Ladakh. The warm clothes were handed over to Riinchen Wangchuck who works
with the snow leopard stewardship program along with the Snow Leopard trust.
This was Patagonia's 2nd donation for the wild cats. (See below for a
description of Ladakh's extreme climate). A few Patagonia jackets also went to
the forest Department in Sariska tiger reserve in Rajasthan, Northwest India,
where we sponsored a water conservation project.
December 1999: Forest Guard equipment
grant of $1,200. Emergency procurement of equipment (boots, socks, sweaters and
raincoats) for approximately 200 staff of Tadoba-Andhari Tiger Reserve in
Maharashtra, Central India. More details, picture...
Fall 1999: Tiger Link Forest Guard Awards
($125 each) were awarded to Mahendra Singh "for his exemplary courage in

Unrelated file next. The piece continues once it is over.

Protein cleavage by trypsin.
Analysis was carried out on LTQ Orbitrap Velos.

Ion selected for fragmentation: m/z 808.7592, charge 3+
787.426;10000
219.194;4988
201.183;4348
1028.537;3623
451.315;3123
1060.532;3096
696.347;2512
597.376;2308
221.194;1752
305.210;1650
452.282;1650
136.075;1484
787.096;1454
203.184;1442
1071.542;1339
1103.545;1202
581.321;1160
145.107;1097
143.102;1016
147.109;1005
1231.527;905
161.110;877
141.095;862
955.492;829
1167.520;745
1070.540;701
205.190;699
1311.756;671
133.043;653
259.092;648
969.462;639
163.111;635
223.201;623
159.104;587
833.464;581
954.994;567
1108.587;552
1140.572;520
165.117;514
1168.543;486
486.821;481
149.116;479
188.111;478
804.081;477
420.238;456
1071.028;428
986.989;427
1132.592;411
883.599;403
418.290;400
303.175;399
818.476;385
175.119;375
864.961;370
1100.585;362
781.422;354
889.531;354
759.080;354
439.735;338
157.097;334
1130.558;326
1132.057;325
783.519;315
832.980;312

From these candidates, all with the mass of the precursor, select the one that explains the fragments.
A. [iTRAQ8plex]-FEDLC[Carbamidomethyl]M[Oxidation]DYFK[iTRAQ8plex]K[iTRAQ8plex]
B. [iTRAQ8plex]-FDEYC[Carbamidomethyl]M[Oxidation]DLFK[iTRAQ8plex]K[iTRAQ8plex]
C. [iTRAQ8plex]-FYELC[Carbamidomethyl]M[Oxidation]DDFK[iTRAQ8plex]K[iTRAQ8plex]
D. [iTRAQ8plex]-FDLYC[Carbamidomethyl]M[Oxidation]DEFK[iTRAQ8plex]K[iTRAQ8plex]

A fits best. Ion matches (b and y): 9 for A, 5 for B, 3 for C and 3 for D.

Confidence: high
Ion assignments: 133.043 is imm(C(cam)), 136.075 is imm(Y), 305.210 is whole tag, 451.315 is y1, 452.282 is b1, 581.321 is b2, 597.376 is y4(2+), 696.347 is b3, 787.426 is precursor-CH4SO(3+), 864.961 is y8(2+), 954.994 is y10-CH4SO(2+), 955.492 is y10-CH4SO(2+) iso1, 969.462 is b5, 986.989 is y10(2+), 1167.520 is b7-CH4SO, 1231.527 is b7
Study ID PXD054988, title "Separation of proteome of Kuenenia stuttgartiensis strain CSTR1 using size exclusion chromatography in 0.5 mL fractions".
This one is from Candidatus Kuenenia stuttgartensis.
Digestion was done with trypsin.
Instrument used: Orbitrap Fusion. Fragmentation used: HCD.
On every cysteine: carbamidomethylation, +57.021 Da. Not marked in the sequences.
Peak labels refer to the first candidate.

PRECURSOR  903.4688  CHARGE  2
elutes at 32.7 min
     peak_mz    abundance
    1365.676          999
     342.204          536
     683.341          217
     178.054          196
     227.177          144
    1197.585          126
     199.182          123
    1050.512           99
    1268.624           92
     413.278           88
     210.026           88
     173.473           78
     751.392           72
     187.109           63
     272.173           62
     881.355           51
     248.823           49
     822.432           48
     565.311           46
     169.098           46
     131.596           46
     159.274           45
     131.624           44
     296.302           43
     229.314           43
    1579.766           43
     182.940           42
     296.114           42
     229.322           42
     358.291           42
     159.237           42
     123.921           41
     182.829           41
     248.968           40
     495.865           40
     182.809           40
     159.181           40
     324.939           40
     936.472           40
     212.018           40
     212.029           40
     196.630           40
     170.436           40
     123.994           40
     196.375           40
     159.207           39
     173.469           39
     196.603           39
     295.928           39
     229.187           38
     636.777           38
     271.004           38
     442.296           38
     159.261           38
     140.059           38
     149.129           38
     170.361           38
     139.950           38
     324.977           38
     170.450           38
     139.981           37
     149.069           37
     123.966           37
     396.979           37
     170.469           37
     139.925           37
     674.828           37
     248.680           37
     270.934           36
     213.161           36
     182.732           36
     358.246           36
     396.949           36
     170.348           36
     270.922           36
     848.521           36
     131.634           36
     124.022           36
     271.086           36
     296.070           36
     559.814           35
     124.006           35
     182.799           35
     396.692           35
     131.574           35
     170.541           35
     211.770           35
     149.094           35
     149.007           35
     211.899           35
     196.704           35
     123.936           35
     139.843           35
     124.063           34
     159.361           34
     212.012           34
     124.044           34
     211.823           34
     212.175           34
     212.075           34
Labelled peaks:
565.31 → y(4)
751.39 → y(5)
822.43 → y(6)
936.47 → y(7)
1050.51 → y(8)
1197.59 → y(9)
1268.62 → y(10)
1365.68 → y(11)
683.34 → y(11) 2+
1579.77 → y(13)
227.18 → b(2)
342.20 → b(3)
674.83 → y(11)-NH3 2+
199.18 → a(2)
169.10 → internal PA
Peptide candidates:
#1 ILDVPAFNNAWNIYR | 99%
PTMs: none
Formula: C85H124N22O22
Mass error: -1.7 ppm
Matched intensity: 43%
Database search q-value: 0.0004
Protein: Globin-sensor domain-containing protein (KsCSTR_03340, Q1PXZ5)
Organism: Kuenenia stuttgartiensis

nabbing poachers, in spite of putting his life at risk. He has shown particular
ability in collecting valuable information on anti-poaching activities. His hard
work in June 1999 in capturing one injured tiger at Bodal is also worthy of
mention." and to Balbir Singh, who "as a forest guard working as a
driver, has been associated with teams working to nab poachers. He also showed
remarkable courage in capturing a sick tiger and rescuing it. He was the first
person to approach the animal... has worked hard in controlling illegal
Summer 1999: Elephant-mahout award
$500. Awarded to elephant-mahouts (drivers) in Kanha National Park for patrol
Spring 1999: Forest guard equipment to
staff patrolling the snow leopard range in Ladakh via Dr. Raghu Chundawat. Total
equipment value of $1,500 was donated from Patagonia, Inc. in Washington D.C.
This area is significant for the tiger as well since it is through Ladakh that tiger bones are smuggled
across to Tibet and are bartered for shahtoosh (the illegal fur of the
endangered Tibetan antelope). The conditions are extreme with high altitudes at
14,000 feet and temperatures that drop below -35 Centigrade.
Since a small staff covers a large area mostly on foot, good winter gear was welcome. Picture